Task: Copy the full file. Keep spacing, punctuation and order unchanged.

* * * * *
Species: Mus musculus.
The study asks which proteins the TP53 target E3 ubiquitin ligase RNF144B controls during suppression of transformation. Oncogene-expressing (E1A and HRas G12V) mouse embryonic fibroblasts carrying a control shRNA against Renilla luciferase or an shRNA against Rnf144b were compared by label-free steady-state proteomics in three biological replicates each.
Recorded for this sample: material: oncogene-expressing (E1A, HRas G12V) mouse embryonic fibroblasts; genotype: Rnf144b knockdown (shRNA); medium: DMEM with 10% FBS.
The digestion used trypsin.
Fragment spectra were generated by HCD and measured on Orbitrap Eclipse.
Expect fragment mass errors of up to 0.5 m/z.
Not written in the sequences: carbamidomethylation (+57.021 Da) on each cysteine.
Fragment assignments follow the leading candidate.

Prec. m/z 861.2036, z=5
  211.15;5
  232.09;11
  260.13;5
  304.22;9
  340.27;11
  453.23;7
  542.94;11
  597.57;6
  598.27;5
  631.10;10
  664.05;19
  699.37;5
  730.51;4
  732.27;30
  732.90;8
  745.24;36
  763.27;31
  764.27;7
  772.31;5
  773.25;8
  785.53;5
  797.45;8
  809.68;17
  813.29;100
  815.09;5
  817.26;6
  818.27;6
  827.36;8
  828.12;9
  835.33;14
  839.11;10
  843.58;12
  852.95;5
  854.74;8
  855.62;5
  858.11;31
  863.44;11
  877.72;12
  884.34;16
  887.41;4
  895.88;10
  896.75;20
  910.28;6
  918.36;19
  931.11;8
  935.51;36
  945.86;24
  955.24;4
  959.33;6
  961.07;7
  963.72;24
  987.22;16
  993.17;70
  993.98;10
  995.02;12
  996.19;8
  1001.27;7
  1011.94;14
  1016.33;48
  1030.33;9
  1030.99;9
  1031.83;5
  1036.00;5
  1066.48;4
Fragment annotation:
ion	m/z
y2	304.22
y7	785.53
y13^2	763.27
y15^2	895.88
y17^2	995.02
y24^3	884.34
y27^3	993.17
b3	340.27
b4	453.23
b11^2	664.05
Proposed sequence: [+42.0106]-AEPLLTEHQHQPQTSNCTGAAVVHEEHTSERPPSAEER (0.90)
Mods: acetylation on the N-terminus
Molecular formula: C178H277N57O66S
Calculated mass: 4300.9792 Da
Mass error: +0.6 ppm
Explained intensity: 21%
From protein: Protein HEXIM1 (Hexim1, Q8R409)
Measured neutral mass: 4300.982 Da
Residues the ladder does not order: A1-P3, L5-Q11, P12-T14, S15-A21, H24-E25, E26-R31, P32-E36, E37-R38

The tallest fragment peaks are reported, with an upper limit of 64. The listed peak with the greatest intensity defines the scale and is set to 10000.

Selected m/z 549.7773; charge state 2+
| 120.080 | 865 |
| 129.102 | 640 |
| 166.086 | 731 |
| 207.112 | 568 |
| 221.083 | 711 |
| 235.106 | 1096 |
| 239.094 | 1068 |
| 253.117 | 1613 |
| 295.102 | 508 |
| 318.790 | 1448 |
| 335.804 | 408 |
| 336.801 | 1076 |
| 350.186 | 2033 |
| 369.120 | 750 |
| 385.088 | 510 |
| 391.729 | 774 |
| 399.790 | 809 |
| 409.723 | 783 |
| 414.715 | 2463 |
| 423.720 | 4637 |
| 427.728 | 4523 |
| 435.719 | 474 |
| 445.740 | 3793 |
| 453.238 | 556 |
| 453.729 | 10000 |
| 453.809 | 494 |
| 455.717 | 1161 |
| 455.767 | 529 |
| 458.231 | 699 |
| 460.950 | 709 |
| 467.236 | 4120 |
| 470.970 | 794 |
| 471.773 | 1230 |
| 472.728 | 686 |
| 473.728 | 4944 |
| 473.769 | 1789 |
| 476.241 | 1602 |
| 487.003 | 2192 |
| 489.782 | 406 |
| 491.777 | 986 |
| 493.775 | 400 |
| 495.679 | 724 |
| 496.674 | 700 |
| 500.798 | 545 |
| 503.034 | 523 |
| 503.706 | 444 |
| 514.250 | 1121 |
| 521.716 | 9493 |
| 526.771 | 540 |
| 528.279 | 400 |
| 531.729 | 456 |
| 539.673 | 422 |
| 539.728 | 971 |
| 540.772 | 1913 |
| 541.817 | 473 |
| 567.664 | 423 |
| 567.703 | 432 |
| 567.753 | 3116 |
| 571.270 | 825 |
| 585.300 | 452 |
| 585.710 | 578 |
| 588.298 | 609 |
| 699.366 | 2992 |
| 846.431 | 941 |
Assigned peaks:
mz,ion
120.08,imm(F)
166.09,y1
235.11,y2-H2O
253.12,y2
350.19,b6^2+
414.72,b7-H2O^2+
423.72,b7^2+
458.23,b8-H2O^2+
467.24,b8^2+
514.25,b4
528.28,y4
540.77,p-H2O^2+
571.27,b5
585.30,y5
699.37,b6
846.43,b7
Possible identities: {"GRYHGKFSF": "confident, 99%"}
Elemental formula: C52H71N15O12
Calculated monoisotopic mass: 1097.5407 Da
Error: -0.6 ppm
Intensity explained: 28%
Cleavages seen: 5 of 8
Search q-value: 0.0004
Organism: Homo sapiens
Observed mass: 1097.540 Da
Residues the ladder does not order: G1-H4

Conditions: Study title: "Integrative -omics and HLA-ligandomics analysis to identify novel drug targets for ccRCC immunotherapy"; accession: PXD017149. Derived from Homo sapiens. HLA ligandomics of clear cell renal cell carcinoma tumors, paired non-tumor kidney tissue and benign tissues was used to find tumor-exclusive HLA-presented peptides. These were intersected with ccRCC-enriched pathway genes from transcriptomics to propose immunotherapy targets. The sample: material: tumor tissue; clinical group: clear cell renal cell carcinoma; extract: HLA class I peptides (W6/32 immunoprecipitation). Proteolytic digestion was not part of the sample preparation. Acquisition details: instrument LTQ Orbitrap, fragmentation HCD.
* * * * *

Species: Mus musculus.
The study asks which proteins the TP53 target E3 ubiquitin ligase RNF144B controls during suppression of transformation. Oncogene-expressing (E1A and HRas G12V) mouse embryonic fibroblasts carrying a control shRNA against Renilla luciferase or an shRNA against Rnf144b were compared by label-free steady-state proteomics in three biological replicates each.
Recorded for this sample: material: oncogene-expressing (E1A, HRas G12V) mouse embryonic fibroblasts; genotype: Rnf144b knockdown (shRNA); medium: DMEM with 10% FBS.
The digestion used trypsin.
Fragment spectra were generated by HCD and measured on Orbitrap Eclipse.
Expect fragment mass errors of up to 0.5 m/z.
Not written in the sequences: carbamidomethylation (+57.021 Da) on each cysteine.
Fragment assignments follow the leading candidate.

Prec. m/z 861.2036, z=5
  211.15;5
  232.09;11
  260.13;5
  304.22;9
  340.27;11
  453.23;7
  542.94;11
  597.57;6
  598.27;5
  631.10;10
  664.05;19
  699.37;5
  730.51;4
  732.27;30
  732.90;8
  745.24;36
  763.27;31
  764.27;7
  772.31;5
  773.25;8
  785.53;5
  797.45;8
  809.68;17
  813.29;100
  815.09;5
  817.26;6
  818.27;6
  827.36;8
  828.12;9
  835.33;14
  839.11;10
  843.58;12
  852.95;5
  854.74;8
  855.62;5
  858.11;31
  863.44;11
  877.72;12
  884.34;16
  887.41;4
  895.88;10
  896.75;20
  910.28;6
  918.36;19
  931.11;8
  935.51;36
  945.86;24
  955.24;4
  959.33;6
  961.07;7
  963.72;24
  987.22;16
  993.17;70
  993.98;10
  995.02;12
  996.19;8
  1001.27;7
  1011.94;14
  1016.33;48
  1030.33;9
  1030.99;9
  1031.83;5
  1036.00;5
  1066.48;4
Fragment annotation:
ion	m/z
y2	304.22
y7	785.53
y13^2	763.27
y15^2	895.88
y17^2	995.02
y24^3	884.34
y27^3	993.17
b3	340.27
b4	453.23
b11^2	664.05
Proposed sequence: [+42.0106]-AEPLLTEHQHQPQTSNCTGAAVVHEEHTSERPPSAEER (0.90)
Mods: acetylation on the N-terminus
Molecular formula: C178H277N57O66S
Calculated mass: 4300.9792 Da
Mass error: +0.6 ppm
Explained intensity: 21%
From protein: Protein HEXIM1 (Hexim1, Q8R409)
Measured neutral mass: 4300.982 Da
Residues the ladder does not order: A1-P3, L5-Q11, P12-T14, S15-A21, H24-E25, E26-R31, P32-E36, E37-R38

The tallest fragment peaks are reported, with an upper limit of 64. The listed peak with the greatest intensity defines the scale and is set to 10000.

Selected m/z 549.7773; charge state 2+
| 120.080 | 865 |
| 129.102 | 640 |
| 166.086 | 731 |
| 207.112 | 568 |
| 221.083 | 711 |
| 235.106 | 1096 |
| 239.094 | 1068 |
| 253.117 | 1613 |
| 295.102 | 508 |
| 318.790 | 1448 |
| 335.804 | 408 |
| 336.801 | 1076 |
| 350.186 | 2033 |
| 369.120 | 750 |
| 385.088 | 510 |
| 391.729 | 774 |
| 399.790 | 809 |
| 409.723 | 783 |
| 414.715 | 2463 |
| 423.720 | 4637 |
| 427.728 | 4523 |
| 435.719 | 474 |
| 445.740 | 3793 |
| 453.238 | 556 |
| 453.729 | 10000 |
| 453.809 | 494 |
| 455.717 | 1161 |
| 455.767 | 529 |
| 458.231 | 699 |
| 460.950 | 709 |
| 467.236 | 4120 |
| 470.970 | 794 |
| 471.773 | 1230 |
| 472.728 | 686 |
| 473.728 | 4944 |
| 473.769 | 1789 |
| 476.241 | 1602 |
| 487.003 | 2192 |
| 489.782 | 406 |
| 491.777 | 986 |
| 493.775 | 400 |
| 495.679 | 724 |
| 496.674 | 700 |
| 500.798 | 545 |
| 503.034 | 523 |
| 503.706 | 444 |
| 514.250 | 1121 |
| 521.716 | 9493 |
| 526.771 | 540 |
| 528.279 | 400 |
| 531.729 | 456 |
| 539.673 | 422 |
| 539.728 | 971 |
| 540.772 | 1913 |
| 541.817 | 473 |
| 567.664 | 423 |
| 567.703 | 432 |
| 567.753 | 3116 |
| 571.270 | 825 |
| 585.300 | 452 |
| 585.710 | 578 |
| 588.298 | 609 |
| 699.366 | 2992 |
| 846.431 | 941 |
Assigned peaks:
mz,ion
120.08,imm(F)
166.09,y1
235.11,y2-H2O
253.12,y2
350.19,b6^2+
414.72,b7-H2O^2+
423.72,b7^2+
458.23,b8-H2O^2+
467.24,b8^2+
514.25,b4
528.28,y4
540.77,p-H2O^2+
571.27,b5
585.30,y5
699.37,b6
846.43,b7
Possible identities: {"GRYHGKFSF": "confident, 99%"}
Elemental formula: C52H71N15O12
Calculated monoisotopic mass: 1097.5407 Da
Error: -0.6 ppm
Intensity explained: 28%
Cleavages seen: 5 of 8
Search q-value: 0.0004
Organism: Homo sapiens
Observed mass: 1097.540 Da
Residues the ladder does not order: G1-H4

Conditions: Study title: "Integrative -omics and HLA-ligandomics analysis to identify novel drug targets for ccRCC immunotherapy"; accession: PXD017149. Derived from Homo sapiens. HLA ligandomics of clear cell renal cell carcinoma tumors, paired non-tumor kidney tissue and benign tissues was used to find tumor-exclusive HLA-presented peptides. These were intersected with ccRCC-enriched pathway genes from transcriptomics to propose immunotherapy targets. The sample: material: tumor tissue; clinical group: clear cell renal cell carcinoma; extract: HLA class I peptides (W6/32 immunoprecipitation). Proteolytic digestion was not part of the sample preparation. Acquisition details: instrument LTQ Orbitrap, fragmentation HCD.